There is a dilemma as to whether the tomato is a fruit or vegetable. By the time they definitely decide what it is, let us assume it is fruit and make “roasted cherry tomatoes risotto” without “tomato”—and just use cherries. —anka
Test Kitchen Notes
This dish was surprisingly delicious. The sweet-tart cherries cut through the creamy richness of the risotto, almost like red wine. The cherries were soft but mostly held their shape and didn't feel mushy (they almost reminded me of shiitakes). I think roasting fruit, in general, is one of those techniques that no one thinks to do, but is totally transformative (and so simple). There aren't any real times given for the risotto procedure, though, and the instructions are pretty minimal. It would be good to have a final visual cue for the risotto other than "creamy." —Annie "Smalls"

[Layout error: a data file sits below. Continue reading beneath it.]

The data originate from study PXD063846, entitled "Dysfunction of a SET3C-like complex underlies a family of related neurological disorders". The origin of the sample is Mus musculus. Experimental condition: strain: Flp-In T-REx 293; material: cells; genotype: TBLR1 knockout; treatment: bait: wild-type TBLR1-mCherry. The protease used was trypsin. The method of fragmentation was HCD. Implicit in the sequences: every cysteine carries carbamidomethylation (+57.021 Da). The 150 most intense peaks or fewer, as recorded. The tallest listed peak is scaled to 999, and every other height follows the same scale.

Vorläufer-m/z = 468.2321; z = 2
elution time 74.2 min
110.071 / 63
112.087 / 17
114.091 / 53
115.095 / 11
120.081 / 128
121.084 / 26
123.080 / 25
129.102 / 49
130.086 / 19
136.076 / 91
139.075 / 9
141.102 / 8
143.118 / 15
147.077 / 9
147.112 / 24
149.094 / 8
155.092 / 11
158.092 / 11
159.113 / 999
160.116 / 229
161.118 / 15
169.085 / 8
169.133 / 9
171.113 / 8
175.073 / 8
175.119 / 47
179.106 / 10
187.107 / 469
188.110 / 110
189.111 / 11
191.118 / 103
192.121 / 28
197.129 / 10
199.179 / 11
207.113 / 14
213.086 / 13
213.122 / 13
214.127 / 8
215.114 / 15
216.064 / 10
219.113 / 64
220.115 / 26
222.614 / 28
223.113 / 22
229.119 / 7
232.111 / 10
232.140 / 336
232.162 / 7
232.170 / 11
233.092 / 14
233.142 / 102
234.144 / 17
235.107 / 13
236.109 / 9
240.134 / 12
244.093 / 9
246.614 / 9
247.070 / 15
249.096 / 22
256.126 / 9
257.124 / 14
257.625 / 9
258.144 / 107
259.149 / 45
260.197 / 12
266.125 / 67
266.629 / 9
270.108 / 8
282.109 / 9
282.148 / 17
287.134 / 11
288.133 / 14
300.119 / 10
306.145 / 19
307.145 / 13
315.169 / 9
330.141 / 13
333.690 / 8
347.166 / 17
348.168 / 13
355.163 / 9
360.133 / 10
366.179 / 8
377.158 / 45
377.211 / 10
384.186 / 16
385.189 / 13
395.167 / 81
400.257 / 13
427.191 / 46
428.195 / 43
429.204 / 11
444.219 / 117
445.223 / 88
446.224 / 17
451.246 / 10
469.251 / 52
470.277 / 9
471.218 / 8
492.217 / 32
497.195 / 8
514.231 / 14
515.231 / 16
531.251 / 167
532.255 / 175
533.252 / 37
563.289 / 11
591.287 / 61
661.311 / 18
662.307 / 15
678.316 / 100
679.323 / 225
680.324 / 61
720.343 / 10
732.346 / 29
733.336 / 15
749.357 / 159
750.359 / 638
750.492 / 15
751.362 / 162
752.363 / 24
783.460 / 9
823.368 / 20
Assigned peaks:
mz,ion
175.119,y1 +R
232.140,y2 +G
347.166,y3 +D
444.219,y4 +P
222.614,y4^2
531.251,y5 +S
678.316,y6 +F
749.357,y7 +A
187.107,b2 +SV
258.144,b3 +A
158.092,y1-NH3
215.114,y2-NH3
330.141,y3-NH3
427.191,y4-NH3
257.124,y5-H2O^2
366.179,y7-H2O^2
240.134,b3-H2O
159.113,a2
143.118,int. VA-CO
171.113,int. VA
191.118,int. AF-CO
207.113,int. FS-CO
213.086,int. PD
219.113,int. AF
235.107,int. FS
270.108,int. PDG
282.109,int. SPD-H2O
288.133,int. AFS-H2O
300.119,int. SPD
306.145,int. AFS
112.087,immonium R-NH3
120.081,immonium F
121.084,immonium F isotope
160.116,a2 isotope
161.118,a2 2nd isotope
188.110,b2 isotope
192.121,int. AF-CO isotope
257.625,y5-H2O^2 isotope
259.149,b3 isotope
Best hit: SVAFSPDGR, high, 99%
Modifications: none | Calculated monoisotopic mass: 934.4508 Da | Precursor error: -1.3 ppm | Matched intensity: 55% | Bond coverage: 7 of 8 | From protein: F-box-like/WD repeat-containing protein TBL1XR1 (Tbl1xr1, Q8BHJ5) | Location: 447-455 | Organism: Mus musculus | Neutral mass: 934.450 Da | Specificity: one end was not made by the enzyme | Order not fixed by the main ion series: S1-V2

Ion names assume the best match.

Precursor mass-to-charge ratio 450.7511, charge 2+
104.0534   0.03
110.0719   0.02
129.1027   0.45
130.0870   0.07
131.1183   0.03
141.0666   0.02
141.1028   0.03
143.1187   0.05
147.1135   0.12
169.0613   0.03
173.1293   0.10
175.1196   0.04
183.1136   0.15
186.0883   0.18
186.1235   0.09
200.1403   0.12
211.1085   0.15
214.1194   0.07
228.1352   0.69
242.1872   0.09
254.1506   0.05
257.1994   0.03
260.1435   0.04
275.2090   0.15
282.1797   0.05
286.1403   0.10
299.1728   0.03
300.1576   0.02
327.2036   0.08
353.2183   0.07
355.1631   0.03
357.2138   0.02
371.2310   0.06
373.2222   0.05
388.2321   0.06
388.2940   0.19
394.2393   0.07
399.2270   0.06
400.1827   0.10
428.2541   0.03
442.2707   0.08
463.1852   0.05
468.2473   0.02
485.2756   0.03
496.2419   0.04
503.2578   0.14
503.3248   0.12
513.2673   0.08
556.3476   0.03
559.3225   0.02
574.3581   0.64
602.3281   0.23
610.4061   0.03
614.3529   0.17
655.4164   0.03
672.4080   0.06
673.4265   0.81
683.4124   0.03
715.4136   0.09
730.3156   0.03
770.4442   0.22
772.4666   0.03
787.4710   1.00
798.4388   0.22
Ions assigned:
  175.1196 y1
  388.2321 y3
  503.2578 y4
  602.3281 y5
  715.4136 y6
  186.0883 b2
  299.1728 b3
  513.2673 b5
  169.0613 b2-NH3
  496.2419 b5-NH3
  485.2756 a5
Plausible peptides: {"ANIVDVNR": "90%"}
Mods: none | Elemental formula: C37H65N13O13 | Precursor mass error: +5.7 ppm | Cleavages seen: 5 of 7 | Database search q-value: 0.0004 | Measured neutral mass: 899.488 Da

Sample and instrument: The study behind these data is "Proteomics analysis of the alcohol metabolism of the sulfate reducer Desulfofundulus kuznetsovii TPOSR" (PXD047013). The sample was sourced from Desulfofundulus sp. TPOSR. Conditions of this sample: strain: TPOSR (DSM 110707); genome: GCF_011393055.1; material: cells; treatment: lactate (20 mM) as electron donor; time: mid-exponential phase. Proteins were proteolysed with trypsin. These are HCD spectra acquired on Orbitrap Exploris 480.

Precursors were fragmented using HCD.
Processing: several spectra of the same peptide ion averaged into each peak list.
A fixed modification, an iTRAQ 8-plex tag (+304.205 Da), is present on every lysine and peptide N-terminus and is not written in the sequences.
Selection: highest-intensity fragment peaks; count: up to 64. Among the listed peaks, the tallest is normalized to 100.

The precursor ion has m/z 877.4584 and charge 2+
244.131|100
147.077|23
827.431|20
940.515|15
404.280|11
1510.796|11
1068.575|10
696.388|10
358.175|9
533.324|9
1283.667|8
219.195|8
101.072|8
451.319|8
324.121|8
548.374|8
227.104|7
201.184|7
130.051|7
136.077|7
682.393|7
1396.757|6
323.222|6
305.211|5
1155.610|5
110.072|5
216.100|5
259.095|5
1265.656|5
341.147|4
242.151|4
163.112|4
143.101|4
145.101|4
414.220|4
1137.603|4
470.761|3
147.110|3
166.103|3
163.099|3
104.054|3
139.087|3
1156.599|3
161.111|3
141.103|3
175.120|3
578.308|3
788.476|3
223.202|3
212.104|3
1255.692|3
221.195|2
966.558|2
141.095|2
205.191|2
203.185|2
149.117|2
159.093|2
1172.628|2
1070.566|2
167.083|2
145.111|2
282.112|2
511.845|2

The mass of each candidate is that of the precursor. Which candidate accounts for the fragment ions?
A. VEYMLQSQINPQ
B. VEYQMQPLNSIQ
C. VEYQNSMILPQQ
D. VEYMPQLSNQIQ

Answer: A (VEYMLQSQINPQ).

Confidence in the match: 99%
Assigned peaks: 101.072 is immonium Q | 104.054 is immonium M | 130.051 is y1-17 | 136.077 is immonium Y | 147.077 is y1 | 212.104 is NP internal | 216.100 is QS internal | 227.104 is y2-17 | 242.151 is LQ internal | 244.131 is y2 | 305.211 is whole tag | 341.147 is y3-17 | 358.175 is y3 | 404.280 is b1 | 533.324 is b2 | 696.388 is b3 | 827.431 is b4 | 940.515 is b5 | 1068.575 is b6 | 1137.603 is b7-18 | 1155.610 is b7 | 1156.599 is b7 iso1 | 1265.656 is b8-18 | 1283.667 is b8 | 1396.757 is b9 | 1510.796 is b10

pitted cherries, cut in half
Pinch of salt
medium (250 g) onion, diced
2 to 3
cloves of garlic, chopped or grated
each butter and olive oil
vegetable or chicken stock
butter, to add at the end
In This Recipe
Preheat the oven to 400° F. Toss the cherries in the olive oil and salt and bake for 20 to 25 minutes. Keep warm.
Bring stock to boil and keep hot.
Heat the oil/butter in a saucepan over medium heat. Keep medium heat all the time.
Add onions and salt; sauté slowly for 7 to 8 minutes, as you don’t want any colour on onions. Add garlic and sauté for 1 to 2 minute more.
Add rice and sauté 2 to 3 minutes, until rice starts to look translucent. Add wine and stir.
When rice absorbs the wine you can start adding stock, ladle by ladle, occasionally stirring, not add the next ladle of stock before the rice absorbs the previous one.
With the last amount of stock, add roasted cherries and chopped parsley.
When the rice has absorbed the stock, remove the risotto from heat and mix in the final two tablespoons of butter. It should be creamy.